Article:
“Musings” is a time of thoughtful inspiration and introspection built into the heart of the busy Academy schedule each day. All participants assemble to think about the role of the arts in education and in life.
At each Musings session, an individual who is significantly involved in the arts acts as a muse and leads the group in examining the richness and depth that the arts add to the lives of all people. Well-known Musers who have led these sessions include Broadway composers Charles Strouse (Annie), Marvin Hamlisch (A Chorus Line), Andrew Lippa (The Addams Family) and Henry Krieger (Dreamgirls); concert pianist Lorin Hollander; lyricists Sheldon Harnick (Fiddler on the Roof), Dean Pitchford (Fame), and Joe DiPietro (Memphis); costume designer Patricia Zipprodt (My Fair Lady); authors Wilma Dykeman and Will D. Campbell; theatre critic John Simon; conductors Michael Stern, Isaiah Jackson, Giancarlo Guerrero, Anton Armstrong, and Robert Bernhardt; author and illustrator Peter H. Reynolds (The Dot); educator Graham Down; Emmy and Tony award-winning actress Cherry Jones; Shakespearean directors Adrian Hall and Tina Packer; Hollywood composers Richard Sherman (Mary Poppins) and George S. Clinton (Austin Powers); visual artists Audrey Flack, Dorothy Gillespie, Jon Moody, Charles Brindley, Dolph Smith, Alan Lequire, Harold Gregor, and Sylvia Hyman; Broadway directors Scott Ellis (1776), Jeff Calhoun (Newsies), and Richard Maltby, Jr. (Fosse); opera stars Mignon Dunn and Christine Brewer; New Yorker cartoonist Robert Mankoff; poet Nikki Giovanni; Tony award-winning playwright Christopher Durang (Vanya and Sonia and Masha and Spike); bandleader and musician Doc Severinsen (The Tonight Show); classical composer Libby Larsen; scenic and costume designer Tony Walton; stage combat director David Leong (Carousel); filmmaker Jay Russell (My Dog Skip); three-time Tony Award-winning composer and lyricist Jason Robert Brown (The Bridges of Madison County); Broadway musical theatre stars Bryce Pinkham (A Gentleman’s Guide to Love and Murder), Stephanie J. Block (Wicked) Marin Mazzie (Ragtime), Jason Danieley (The Full Monty), Rebecca Luker, (The Secret Garden), Alton Fitzgerald White (The Lion King), Laura Osnes (Cinderella), and Aaron Lazar (The Light in the Piazza); television writer and producer Marc Cherry (Golden Girls, Desperate Housewives); author, composer, and lyricist Rupert Holmes (The Mystery of Edwin Drood) and many others.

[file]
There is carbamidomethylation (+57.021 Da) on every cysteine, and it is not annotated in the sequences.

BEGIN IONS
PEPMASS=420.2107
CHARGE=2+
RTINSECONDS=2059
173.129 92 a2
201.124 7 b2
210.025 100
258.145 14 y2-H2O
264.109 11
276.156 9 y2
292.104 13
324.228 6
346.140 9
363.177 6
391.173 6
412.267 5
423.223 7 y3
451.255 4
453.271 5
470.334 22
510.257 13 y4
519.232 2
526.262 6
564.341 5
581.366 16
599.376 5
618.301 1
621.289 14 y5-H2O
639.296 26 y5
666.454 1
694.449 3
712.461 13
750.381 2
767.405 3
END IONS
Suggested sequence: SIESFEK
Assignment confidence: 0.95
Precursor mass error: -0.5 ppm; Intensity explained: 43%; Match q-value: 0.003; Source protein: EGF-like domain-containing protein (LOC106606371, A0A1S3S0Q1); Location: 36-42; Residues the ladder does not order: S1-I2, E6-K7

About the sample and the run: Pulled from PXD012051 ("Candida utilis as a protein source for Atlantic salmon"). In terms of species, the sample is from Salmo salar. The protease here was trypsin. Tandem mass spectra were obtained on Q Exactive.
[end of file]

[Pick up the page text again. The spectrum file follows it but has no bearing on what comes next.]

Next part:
Gabriela Lena Frank
Monday July 12, 2021
Identity has always been central to the music of composer and pianist Gabriela Lena Frank. Born in Berkeley, California, to a mother of mixed Peruvian and Chinese ancestry and a father of Lithuanian and Jewish descent, Frank explores her multicultural heritage through her compositions. Frank currently serves as composer-in-residence with the Philadelphia Orchestra. The Washington Post has named her as one of the thirty-five most significant women composers in history.
The appearance of Gabriela Lena Frank is made possible by a generous gift from the Country Music Association Foundation.
Inspired by the works of Béla Bartók and Alberto Ginastera, Frank has traveled extensively throughout South America in creative exploration. Her music often reflects her own personal experience as a multi-racial Latina, but also reflects her studies of Latin American cultures. She also incorporates poetry, mythology, and native musical styles into a western classical framework that is uniquely her own. Frank says that there is usually a story line behind her music—such as a scenario or character. While the enjoyment of her works can be obtained solely from the music itself, Frank’s program notes are designed to enhance the listener’s experience. Her compositions also reflect her virtuosity as a pianist. In addition to her work as a composer, she is a sought-after performer who specializes in contemporary repertoire.
In 2020, Frank was a recipient of the prestigious 25th anniversary Heinz Award in the Arts and Humanity category with an unrestricted cash prize of 250,000 dollars, a meaningful portion of which was donated to the Gabriela Lena Frank Creative Academy of Music. The award recognized her for breaking gender, disability, and cultural barriers in the classical music industry, and for her work as an activist on behalf of emerging composers of all demographics and aesthetics. Winner of a Latin Grammy and nominated for Grammys as both a composer and a pianist, she also holds a Guggenheim Fellowship and a USA Artist Fellowship, which is given each year to fifty of the country’s finest artists. Frank has been the subject of several scholarly books and numerous television documentaries. She is regularly commissioned by luminaries such as cellist Yo Yo Ma, soprano Dawn Upshaw, the King’s Singers, the Cuarteto Latinoamericano with guitarist Manuel Barrueco, Brooklyn Rider, and conductors Marin Alsop and Yannick Nézet-Séguin. In the 2018–19 school year, she also became visiting artist-in-residence at the Blair School of Music at Vanderbilt University, adding to her long list of residencies at universities and conservatories through the United States.